"Joe and I played bad cop, good cop. He's tough. I'm gentle. He's a street fighter and I'm a pacifier."
Thus producer Bernard Gersten characterizes the 19-year association with Joseph Papp that built the New York Shakespeare Festival from a $170,000 obscure enterprise to a $35-million-a-year colossus of the theater world.
It was they who gave us Shakespeare in Central Park, both classics and contemporary drama at Lincoln Center's Vivian Beaumont, numerous television specials and - most important of all - nonprofit drama at the downtown Public Theaters. That is the birthplace of "That Championship Season." "For Colored Girls Who Have Considered Suicide When the Rainbow Is Enuf" and, of course, "A Chorus Line."
But the team that made the Shakespeare Festival has split. And the implications for the future of their institution are one of the most frequent topics of theater gossip. Can Papp run the festival alone? Can the two be reconciled? Will Gersten come back?
Ironically, the festival's most spectacular success led to the break. Michael Bennett's "A Chorus Line" had Papp as its producer and Gersten as associate producer. It went from the Public Theaters to Broadway and into, subsequent productions that have made it at present the most lucrative musical ever.
So when Bennett started work on his new musical, "Ballroom," it was natural that he should seek out Papp and Gersten to produce it.
"Joe was bothered that it could not open on a non-profit basis in the Public Theaters. He thought this violated what the Shakespeare Festival stood for. But there simply was not enought space on our stages," said Gersten during a busy evening last week.
"He also didn't like the idea of putting on a show that someone else had already packaged - in other words, just putting up the money.
"I disagreed. It seemed to me that Joe and I had a Talmudic obligation to he discharged to Michael. After all, Michael had been a lifesaver for the festival with 'A Chorus Line.' We needed help then and he gave it. Now he was asking for help.
"Joe changed his mind three times over a period of several weeks. And the second time around Michael asked, 'Can I have the services of Bernie?' Joe said 'no,' and I was appalled. I only wanted four months, because 'Ballroom' opens here on Dec. 1. And I told Joe I would continue my work for the festival at the same time. But he wouldn't yield. So on Aug. 28 I became co-producer (with Bennett) of 'Ballroom.'"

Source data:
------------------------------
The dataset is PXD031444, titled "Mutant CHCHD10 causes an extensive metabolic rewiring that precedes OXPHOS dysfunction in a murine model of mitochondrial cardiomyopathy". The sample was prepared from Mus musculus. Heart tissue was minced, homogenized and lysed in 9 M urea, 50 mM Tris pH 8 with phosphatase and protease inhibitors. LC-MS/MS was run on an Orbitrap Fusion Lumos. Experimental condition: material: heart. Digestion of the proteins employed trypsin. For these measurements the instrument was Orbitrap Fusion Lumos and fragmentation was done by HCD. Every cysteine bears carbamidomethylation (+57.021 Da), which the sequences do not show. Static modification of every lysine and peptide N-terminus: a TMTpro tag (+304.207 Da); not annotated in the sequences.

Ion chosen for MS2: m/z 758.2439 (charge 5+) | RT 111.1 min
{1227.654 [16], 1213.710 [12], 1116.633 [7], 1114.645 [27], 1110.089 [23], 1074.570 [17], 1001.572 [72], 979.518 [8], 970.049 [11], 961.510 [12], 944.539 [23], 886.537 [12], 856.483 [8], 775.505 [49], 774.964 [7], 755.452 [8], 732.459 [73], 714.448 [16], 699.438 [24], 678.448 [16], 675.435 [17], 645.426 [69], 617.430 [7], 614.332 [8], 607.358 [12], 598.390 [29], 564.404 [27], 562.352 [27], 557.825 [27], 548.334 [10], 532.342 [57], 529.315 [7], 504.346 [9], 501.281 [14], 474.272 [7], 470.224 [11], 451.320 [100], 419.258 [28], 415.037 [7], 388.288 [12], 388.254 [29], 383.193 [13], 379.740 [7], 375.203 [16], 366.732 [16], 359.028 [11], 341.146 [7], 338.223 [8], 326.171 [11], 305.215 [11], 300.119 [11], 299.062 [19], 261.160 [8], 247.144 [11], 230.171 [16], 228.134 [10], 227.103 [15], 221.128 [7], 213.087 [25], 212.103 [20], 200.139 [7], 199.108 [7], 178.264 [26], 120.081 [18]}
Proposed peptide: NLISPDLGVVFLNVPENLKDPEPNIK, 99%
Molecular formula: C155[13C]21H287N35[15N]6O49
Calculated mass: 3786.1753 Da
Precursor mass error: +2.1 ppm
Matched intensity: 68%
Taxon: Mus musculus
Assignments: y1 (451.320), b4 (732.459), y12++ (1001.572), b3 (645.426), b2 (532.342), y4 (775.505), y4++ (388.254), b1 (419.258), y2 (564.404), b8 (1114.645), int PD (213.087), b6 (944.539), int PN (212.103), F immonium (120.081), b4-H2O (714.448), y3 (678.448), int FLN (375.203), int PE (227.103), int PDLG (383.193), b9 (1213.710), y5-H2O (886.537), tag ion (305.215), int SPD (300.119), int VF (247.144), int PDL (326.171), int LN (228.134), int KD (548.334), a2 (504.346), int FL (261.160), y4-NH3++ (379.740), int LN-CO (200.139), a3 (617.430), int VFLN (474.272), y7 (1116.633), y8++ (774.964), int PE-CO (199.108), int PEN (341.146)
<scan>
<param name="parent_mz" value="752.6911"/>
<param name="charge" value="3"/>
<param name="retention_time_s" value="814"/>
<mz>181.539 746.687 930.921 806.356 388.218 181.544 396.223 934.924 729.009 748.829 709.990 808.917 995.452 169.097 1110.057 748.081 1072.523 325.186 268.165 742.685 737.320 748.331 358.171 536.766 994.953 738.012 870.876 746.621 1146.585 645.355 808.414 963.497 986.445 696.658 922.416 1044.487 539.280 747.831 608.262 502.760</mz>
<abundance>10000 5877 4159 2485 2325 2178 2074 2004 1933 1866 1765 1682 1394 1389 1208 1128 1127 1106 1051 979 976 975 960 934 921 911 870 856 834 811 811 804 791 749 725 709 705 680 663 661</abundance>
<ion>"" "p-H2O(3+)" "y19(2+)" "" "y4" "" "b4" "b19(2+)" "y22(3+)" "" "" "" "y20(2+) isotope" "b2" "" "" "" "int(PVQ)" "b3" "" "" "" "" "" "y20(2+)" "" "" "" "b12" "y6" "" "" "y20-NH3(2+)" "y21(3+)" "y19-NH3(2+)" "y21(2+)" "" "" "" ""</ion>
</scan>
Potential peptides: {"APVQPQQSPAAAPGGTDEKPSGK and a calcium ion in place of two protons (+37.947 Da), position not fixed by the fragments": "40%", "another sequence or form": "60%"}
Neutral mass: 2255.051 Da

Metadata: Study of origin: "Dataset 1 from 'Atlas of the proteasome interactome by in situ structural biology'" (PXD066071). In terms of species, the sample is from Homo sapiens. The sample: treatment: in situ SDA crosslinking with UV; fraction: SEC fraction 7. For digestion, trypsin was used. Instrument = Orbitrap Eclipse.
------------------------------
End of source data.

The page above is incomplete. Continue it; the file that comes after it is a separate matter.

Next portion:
"Leaving the festival really hurt. Joe is brilliant. But I belive one of my roles over the years was to curb his unreasonable behavior. And I'm sorry I couldn't do that in my own case, because I think he made a mistake to let me go."
Charles Christopher Mark, who once had a play produced by the festival, describes the partnership in his Arts Reporting Service newsletter: "One (is) a driving genius in pursuit of theatrical dreams. The other a calm and humane adviser on practical matters. It was a rare and winning combination seldom found in any enterprises."
Gersten recalls an example. "We were at a meeting of the city Board of Estimates seeking a grant that was absolutely essential if we were going to stay in business. Joe was testifying and a brash new member asked in a rather accusatory tone, 'Mr. Papp! Just what is this money going to do for the Bronx?" Joe blew up and declared, 'Mister, I've been doing things for the Bronx long before you came along.' After a heated argument, Joe stood up, declared, 'I'm not going to take any more of this s -' and stomped out. I had to step in and calm the ruffled feathers. I made our case, answered all the questions and the grant finally came through."
Gersten disagrees with Papp's concern at keeping nonprofit theater and commerical theater separate.
"The distinction is increasingly unimportant. I'd like to abolish the phrase 'commercial theater.' These days we find works of much substance moving from one sector to another. Was 'A Chorus Line' any different when it was at the Public Theaters than when we took it to Broadway? (The show returns to Washington for 14 weeks at the National starting Nov. 27. according to Gersten.) Meanwhile, "Ballroom" moved to the American Shakespeare Theater in Stratford, Conn., last week. Its previous begin there Oct. 24.
Based on the television drama. "The Queen of the Stardust Ballroom," it is (like "A Chorus Line") full of dance. The story concerns a 56-year-old woman recently widowed after 38 years of marriage who feels that her life has ended with her marriage. She finds new life at a dancing hall, where she is eventually crowded queen by her newly found friends.
After "Ballroom," Gersten has no existing plans. And both he and Papp seem to be leaving open the possibility of a return to the Shakespeare Festival.
"Sure we're both mad at each other. But I think the mood was of considerable regret on both sides," says Gersten. Asked if he could conceive of returning, he says, "Yes. Of course."
The outspoken Papp is uncharacteristically restrained on the topic, however."I really just don't want to discuss this matter until some future time," he said Tuesday. "I'm not trying to rationalize what happened. It's just taken its course."
And even though they are no longer working together, Gersten could not resist taking in Papp's recent debut as a cabaret singer at The Ballroom, "a tiny nightclub in Soho. "I just could not not see Joe perform," he said.
Gersten was asked if he liked the show. "Yes."
Then he was asked if he went backstage to congratulate the performer. "No. I'm afraid."
The two have not been in contact since the breach.